Strawberry DNA

Can you extract DNA from a strawberry?

  • Advanced
  • A Little Messy
  • 45 Minutes
  • Indoor

Is strawberry DNA extraction possible?

All living things store genetic information in DNA, but can you actually extract DNA from a plant and see it with the naked eye?

Watch the video on YouTube:

You Will Need

  • 70% isopropyl rubbing alcohol

  • 3 large strawberries

  • ⅓ cup water

  • ½ teaspoon salt

  • 1 tablespoon liquid dish soap (such as Dawn)

  • Measuring cup

  • Measuring spoons

  • Mixing bowl

  • Cheesecloth

  • Funnel

  • Tall drinking glass

  • Small drinking glass

  • Resealable plastic food storage bag

  • Tweezers

  • Materials & Directions PDF


  1. Ask your student to create a testable question.
  2. Chill the bottle of rubbing alcohol in the freezer.
  3. Completely line the funnel with the cheesecloth, and place the tube of the funnel down into the tall glass.
  4. In the mixing bowl, mix together the water, salt, and liquid dish soap. This is your extraction liquid.
  5. Cut the stems from 3 large strawberries. Place them in the resealable plastic bag.
  6. Add 3 tablespoons of the extraction liquid to the bag. Lay the bag flat on its side and press out all of the extra air. Seal the top of the bag tightly.
  7. Use your hands to squish and squeeze the strawberry mixture for 2 minutes.
  8. Pour the strawberry mush from the bag into the funnel. Let it drip into the glass until there is very little liquid left in the funnel.
  9. Pour the filtered strawberry mixture from the tall glass into the small drinking glass so it is one quarter full.
  10. Take the rubbing alcohol out of the freezer. Using the measuring cup, measure ½ cup of cold rubbing alcohol.
  11. Tilt the small drinking glass with the filtered strawberry mixture and SLOWLY pour the rubbing alcohol down the side of the glass. Pour until the alcohol has formed about a 1-inch deep layer on top of the strawberry mixture.
  12. Use your tweezers to collect the cloudy clumps that form between the alcohol and strawberry layers. This is the strawberry DNA!
  13. Analyze the DNA clump. What do you observe? Do you think the DNA of other fruits or vegetables will look the same? Experiment to find out!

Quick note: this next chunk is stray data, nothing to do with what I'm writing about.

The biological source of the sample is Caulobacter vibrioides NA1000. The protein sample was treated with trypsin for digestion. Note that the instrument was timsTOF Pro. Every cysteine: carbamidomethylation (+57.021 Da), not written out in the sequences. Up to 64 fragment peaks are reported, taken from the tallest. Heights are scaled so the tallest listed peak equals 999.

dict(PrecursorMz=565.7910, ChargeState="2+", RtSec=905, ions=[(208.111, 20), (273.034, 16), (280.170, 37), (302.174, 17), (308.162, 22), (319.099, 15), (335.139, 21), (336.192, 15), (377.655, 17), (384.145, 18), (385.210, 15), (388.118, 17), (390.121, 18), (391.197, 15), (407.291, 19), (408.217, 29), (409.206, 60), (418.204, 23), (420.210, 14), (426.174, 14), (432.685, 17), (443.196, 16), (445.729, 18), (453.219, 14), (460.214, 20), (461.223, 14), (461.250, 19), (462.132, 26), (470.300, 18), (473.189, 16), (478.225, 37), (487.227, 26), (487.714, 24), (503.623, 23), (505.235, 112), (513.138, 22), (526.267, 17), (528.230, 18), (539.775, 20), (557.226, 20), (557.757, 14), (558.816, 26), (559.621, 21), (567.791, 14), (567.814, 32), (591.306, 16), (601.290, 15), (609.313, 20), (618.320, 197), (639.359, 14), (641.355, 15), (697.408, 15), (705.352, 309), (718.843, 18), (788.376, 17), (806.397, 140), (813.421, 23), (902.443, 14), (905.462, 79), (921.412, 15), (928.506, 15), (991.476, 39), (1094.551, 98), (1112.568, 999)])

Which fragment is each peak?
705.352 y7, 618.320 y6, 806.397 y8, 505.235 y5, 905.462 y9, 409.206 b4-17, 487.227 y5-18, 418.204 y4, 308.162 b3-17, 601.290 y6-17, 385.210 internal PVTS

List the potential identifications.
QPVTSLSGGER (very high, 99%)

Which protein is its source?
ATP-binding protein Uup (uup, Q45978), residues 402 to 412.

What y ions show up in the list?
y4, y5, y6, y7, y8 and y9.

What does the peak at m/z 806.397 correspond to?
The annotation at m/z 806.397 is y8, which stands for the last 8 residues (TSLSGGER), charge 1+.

Discovery Questions

Beginning the Experiment

Why do you think we put the rubbing alcohol in the freezer?
Using cold rubbing alcohol helps protect the DNA from enzymes (specific proteins) that would break the DNA down, which gives you more DNA to examine! The solubility of DNA in the rubbing alcohol is also lower when the temperature of the rubbing alcohol is lower.

During the Experiment

Why do you think there is dish detergent in the extraction liquid?
The dish detergent helps dissolve the strawberry cell walls so the DNA can be removed.

After the Experiment

What else can you extract DNA from?
Experiment! Try it with other foods and see what happens! Which foods give you the most DNA?

How it works

Strawberries are a great choice for a DNA extraction lab because they are octoploid, meaning that they have eight copies of each type of DNA chromosome. (Human cells are generally diploid, meaning they have two sets of chromosomes. Most organisms only have one genome copy per cell.)

Schematic of extracting DNA from a strawberry Each component of the extraction mixture plays a part. The dish soap helps dissolve the cell membranes. The salt creates an environment where the DNA strands can clump together. DNA is not soluble in isopropyl alcohol, especially when the alcohol is ice cold, so they rise to the top when the cold alcohol is added.

Schematic of extracting DNA from a strawberry

A single strand of strawberry DNA is extremely tiny, too tiny to see with the naked eye, but because the DNA clumped in this activity you were able to see just how much of it three strawberries have when all of their octoploid cells are combined!

Key Words

DNA is an abbreviation for deoxyribonucleic acid. DNA is present in every cell of all plants and animals and determines all of the genetic traits of each living thing.
Genes are sections of information on DNA that determine how an organism develops
The proteins inside plant and animal cells that speed up chemical reactions
The act of pulling something out of something else.
The property of one substance (the solute) to dissolve in another substance (the solvent)
Having eight copies of each type of DNA chromosome